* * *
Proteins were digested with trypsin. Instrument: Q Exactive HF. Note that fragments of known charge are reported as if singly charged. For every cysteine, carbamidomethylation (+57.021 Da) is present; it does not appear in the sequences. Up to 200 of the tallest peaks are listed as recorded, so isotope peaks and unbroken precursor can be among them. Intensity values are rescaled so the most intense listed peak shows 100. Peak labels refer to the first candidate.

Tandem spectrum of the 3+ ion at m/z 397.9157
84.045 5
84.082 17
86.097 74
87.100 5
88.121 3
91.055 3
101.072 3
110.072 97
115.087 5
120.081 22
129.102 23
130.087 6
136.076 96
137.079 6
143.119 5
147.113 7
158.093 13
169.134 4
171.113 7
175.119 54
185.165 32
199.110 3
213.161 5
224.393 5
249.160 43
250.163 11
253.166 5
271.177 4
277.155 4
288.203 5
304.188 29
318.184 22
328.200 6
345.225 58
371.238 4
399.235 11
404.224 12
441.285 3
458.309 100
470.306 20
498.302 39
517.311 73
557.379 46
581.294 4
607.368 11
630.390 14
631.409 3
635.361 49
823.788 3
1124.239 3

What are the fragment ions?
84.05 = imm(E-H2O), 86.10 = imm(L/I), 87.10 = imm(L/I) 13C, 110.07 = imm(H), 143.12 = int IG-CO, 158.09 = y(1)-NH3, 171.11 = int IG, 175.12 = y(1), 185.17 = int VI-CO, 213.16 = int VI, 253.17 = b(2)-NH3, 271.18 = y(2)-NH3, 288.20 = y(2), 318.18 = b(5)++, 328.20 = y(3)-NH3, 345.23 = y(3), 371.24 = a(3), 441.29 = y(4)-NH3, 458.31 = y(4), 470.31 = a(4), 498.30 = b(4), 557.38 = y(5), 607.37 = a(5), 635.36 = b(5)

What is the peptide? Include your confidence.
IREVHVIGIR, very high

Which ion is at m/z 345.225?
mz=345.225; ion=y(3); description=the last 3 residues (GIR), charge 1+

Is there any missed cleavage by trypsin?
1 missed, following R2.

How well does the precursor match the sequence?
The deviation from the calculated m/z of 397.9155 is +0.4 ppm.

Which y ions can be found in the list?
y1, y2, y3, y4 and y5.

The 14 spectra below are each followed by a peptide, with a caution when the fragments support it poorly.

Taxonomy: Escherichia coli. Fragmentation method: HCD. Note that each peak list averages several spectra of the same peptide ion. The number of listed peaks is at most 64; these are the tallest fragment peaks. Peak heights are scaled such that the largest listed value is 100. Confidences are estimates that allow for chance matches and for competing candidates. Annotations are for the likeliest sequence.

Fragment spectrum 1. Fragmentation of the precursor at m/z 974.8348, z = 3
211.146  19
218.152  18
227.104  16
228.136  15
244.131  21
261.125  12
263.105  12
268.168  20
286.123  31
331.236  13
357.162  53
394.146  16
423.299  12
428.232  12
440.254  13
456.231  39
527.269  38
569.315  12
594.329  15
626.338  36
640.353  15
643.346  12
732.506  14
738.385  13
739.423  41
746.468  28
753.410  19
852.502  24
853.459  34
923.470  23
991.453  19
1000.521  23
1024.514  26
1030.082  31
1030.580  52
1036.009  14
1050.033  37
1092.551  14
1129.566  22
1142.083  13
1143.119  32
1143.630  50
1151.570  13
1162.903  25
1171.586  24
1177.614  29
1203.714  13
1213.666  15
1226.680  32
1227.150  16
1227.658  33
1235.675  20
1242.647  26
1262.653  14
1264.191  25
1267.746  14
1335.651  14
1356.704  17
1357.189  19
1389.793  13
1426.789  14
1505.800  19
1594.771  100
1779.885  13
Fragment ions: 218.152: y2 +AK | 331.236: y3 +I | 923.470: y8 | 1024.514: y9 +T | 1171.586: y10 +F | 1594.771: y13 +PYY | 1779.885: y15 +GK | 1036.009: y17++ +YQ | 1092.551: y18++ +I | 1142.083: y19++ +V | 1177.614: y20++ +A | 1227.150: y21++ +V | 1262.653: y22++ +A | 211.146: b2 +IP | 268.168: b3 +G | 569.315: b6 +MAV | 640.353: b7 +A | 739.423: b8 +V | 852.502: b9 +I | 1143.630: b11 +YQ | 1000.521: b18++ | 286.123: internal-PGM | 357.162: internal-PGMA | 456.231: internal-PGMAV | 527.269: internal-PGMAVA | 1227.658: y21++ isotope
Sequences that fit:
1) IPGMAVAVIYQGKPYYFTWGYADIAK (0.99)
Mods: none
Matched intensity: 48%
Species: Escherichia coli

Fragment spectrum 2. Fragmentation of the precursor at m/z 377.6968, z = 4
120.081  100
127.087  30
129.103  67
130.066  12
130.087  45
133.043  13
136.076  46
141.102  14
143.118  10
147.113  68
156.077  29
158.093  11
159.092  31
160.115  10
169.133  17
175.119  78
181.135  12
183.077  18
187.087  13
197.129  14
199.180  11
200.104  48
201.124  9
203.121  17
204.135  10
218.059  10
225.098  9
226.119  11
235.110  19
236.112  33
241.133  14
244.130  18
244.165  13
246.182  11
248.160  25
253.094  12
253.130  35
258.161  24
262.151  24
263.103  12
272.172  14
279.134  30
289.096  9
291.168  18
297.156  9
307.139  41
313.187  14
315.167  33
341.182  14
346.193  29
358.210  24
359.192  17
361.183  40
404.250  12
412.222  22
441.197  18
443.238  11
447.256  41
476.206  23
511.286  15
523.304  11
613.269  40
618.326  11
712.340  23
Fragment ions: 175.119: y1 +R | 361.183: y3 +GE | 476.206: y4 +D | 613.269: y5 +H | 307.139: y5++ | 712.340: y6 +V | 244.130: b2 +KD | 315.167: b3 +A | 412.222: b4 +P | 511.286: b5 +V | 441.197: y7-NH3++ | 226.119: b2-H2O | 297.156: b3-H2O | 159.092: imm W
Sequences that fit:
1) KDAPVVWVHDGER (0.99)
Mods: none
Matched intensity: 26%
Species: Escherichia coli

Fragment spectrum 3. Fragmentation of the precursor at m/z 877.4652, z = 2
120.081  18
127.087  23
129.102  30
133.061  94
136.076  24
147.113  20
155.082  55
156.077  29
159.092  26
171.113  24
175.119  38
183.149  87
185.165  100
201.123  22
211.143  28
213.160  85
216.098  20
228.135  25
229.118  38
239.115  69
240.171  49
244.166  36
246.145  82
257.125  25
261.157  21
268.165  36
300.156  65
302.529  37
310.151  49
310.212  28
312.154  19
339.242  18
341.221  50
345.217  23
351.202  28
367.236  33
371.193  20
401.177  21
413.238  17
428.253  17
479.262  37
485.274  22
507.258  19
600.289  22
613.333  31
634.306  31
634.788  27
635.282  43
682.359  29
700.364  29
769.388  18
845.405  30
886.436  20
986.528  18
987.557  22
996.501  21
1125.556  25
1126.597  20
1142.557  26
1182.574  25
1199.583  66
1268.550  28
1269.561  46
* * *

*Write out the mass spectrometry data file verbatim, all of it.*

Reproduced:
Proteins were digested with trypsin. Instrument: Q Exactive HF. Note that fragments of known charge are reported as if singly charged. For every cysteine, carbamidomethylation (+57.021 Da) is present; it does not appear in the sequences. Up to 200 of the tallest peaks are listed as recorded, so isotope peaks and unbroken precursor can be among them. Intensity values are rescaled so the most intense listed peak shows 100. Peak labels refer to the first candidate.

Tandem spectrum of the 3+ ion at m/z 397.9157
84.045 5
84.082 17
86.097 74
87.100 5
88.121 3
91.055 3
101.072 3
110.072 97
115.087 5
120.081 22
129.102 23
130.087 6
136.076 96
137.079 6
143.119 5
147.113 7
158.093 13
169.134 4
171.113 7
175.119 54
185.165 32
199.110 3
213.161 5
224.393 5
249.160 43
250.163 11
253.166 5
271.177 4
277.155 4
288.203 5
304.188 29
318.184 22
328.200 6
345.225 58
371.238 4
399.235 11
404.224 12
441.285 3
458.309 100
470.306 20
498.302 39
517.311 73
557.379 46
581.294 4
607.368 11
630.390 14
631.409 3
635.361 49
823.788 3
1124.239 3

What are the fragment ions?
84.05 = imm(E-H2O), 86.10 = imm(L/I), 87.10 = imm(L/I) 13C, 110.07 = imm(H), 143.12 = int IG-CO, 158.09 = y(1)-NH3, 171.11 = int IG, 175.12 = y(1), 185.17 = int VI-CO, 213.16 = int VI, 253.17 = b(2)-NH3, 271.18 = y(2)-NH3, 288.20 = y(2), 318.18 = b(5)++, 328.20 = y(3)-NH3, 345.23 = y(3), 371.24 = a(3), 441.29 = y(4)-NH3, 458.31 = y(4), 470.31 = a(4), 498.30 = b(4), 557.38 = y(5), 607.37 = a(5), 635.36 = b(5)

What is the peptide? Include your confidence.
IREVHVIGIR, very high

Which ion is at m/z 345.225?
mz=345.225; ion=y(3); description=the last 3 residues (GIR), charge 1+

Is there any missed cleavage by trypsin?
1 missed, following R2.

How well does the precursor match the sequence?
The deviation from the calculated m/z of 397.9155 is +0.4 ppm.

Which y ions can be found in the list?
y1, y2, y3, y4 and y5.

The 14 spectra below are each followed by a peptide, with a caution when the fragments support it poorly.

Taxonomy: Escherichia coli. Fragmentation method: HCD. Note that each peak list averages several spectra of the same peptide ion. The number of listed peaks is at most 64; these are the tallest fragment peaks. Peak heights are scaled such that the largest listed value is 100. Confidences are estimates that allow for chance matches and for competing candidates. Annotations are for the likeliest sequence.

Fragment spectrum 1. Fragmentation of the precursor at m/z 974.8348, z = 3
211.146  19
218.152  18
227.104  16
228.136  15
244.131  21
261.125  12
263.105  12
268.168  20
286.123  31
331.236  13
357.162  53
394.146  16
423.299  12
428.232  12
440.254  13
456.231  39
527.269  38
569.315  12
594.329  15
626.338  36
640.353  15
643.346  12
732.506  14
738.385  13
739.423  41
746.468  28
753.410  19
852.502  24
853.459  34
923.470  23
991.453  19
1000.521  23
1024.514  26
1030.082  31
1030.580  52
1036.009  14
1050.033  37
1092.551  14
1129.566  22
1142.083  13
1143.119  32
1143.630  50
1151.570  13
1162.903  25
1171.586  24
1177.614  29
1203.714  13
1213.666  15
1226.680  32
1227.150  16
1227.658  33
1235.675  20
1242.647  26
1262.653  14
1264.191  25
1267.746  14
1335.651  14
1356.704  17
1357.189  19
1389.793  13
1426.789  14
1505.800  19
1594.771  100
1779.885  13
Fragment ions: 218.152: y2 +AK | 331.236: y3 +I | 923.470: y8 | 1024.514: y9 +T | 1171.586: y10 +F | 1594.771: y13 +PYY | 1779.885: y15 +GK | 1036.009: y17++ +YQ | 1092.551: y18++ +I | 1142.083: y19++ +V | 1177.614: y20++ +A | 1227.150: y21++ +V | 1262.653: y22++ +A | 211.146: b2 +IP | 268.168: b3 +G | 569.315: b6 +MAV | 640.353: b7 +A | 739.423: b8 +V | 852.502: b9 +I | 1143.630: b11 +YQ | 1000.521: b18++ | 286.123: internal-PGM | 357.162: internal-PGMA | 456.231: internal-PGMAV | 527.269: internal-PGMAVA | 1227.658: y21++ isotope
Sequences that fit:
1) IPGMAVAVIYQGKPYYFTWGYADIAK (0.99)
Mods: none
Matched intensity: 48%
Species: Escherichia coli

Fragment spectrum 2. Fragmentation of the precursor at m/z 377.6968, z = 4
120.081  100
127.087  30
129.103  67
130.066  12
130.087  45
133.043  13
136.076  46
141.102  14
143.118  10
147.113  68
156.077  29
158.093  11
159.092  31
160.115  10
169.133  17
175.119  78
181.135  12
183.077  18
187.087  13
197.129  14
199.180  11
200.104  48
201.124  9
203.121  17
204.135  10
218.059  10
225.098  9
226.119  11
235.110  19
236.112  33
241.133  14
244.130  18
244.165  13
246.182  11
248.160  25
253.094  12
253.130  35
258.161  24
262.151  24
263.103  12
272.172  14
279.134  30
289.096  9
291.168  18
297.156  9
307.139  41
313.187  14
315.167  33
341.182  14
346.193  29
358.210  24
359.192  17
361.183  40
404.250  12
412.222  22
441.197  18
443.238  11
447.256  41
476.206  23
511.286  15
523.304  11
613.269  40
618.326  11
712.340  23
Fragment ions: 175.119: y1 +R | 361.183: y3 +GE | 476.206: y4 +D | 613.269: y5 +H | 307.139: y5++ | 712.340: y6 +V | 244.130: b2 +KD | 315.167: b3 +A | 412.222: b4 +P | 511.286: b5 +V | 441.197: y7-NH3++ | 226.119: b2-H2O | 297.156: b3-H2O | 159.092: imm W
Sequences that fit:
1) KDAPVVWVHDGER (0.99)
Mods: none
Matched intensity: 26%
Species: Escherichia coli

Fragment spectrum 3. Fragmentation of the precursor at m/z 877.4652, z = 2
120.081  18
127.087  23
129.102  30
133.061  94
136.076  24
147.113  20
155.082  55
156.077  29
159.092  26
171.113  24
175.119  38
183.149  87
185.165  100
201.123  22
211.143  28
213.160  85
216.098  20
228.135  25
229.118  38
239.115  69
240.171  49
244.166  36
246.145  82
257.125  25
261.157  21
268.165  36
300.156  65
302.529  37
310.151  49
310.212  28
312.154  19
339.242  18
341.221  50
345.217  23
351.202  28
367.236  33
371.193  20
401.177  21
413.238  17
428.253  17
479.262  37
485.274  22
507.258  19
600.289  22
613.333  31
634.306  31
634.788  27
635.282  43
682.359  29
700.364  29
769.388  18
845.405  30
886.436  20
986.528  18
987.557  22
996.501  21
1125.556  25
1126.597  20
1142.557  26
1182.574  25
1199.583  66
1268.550  28
1269.561  46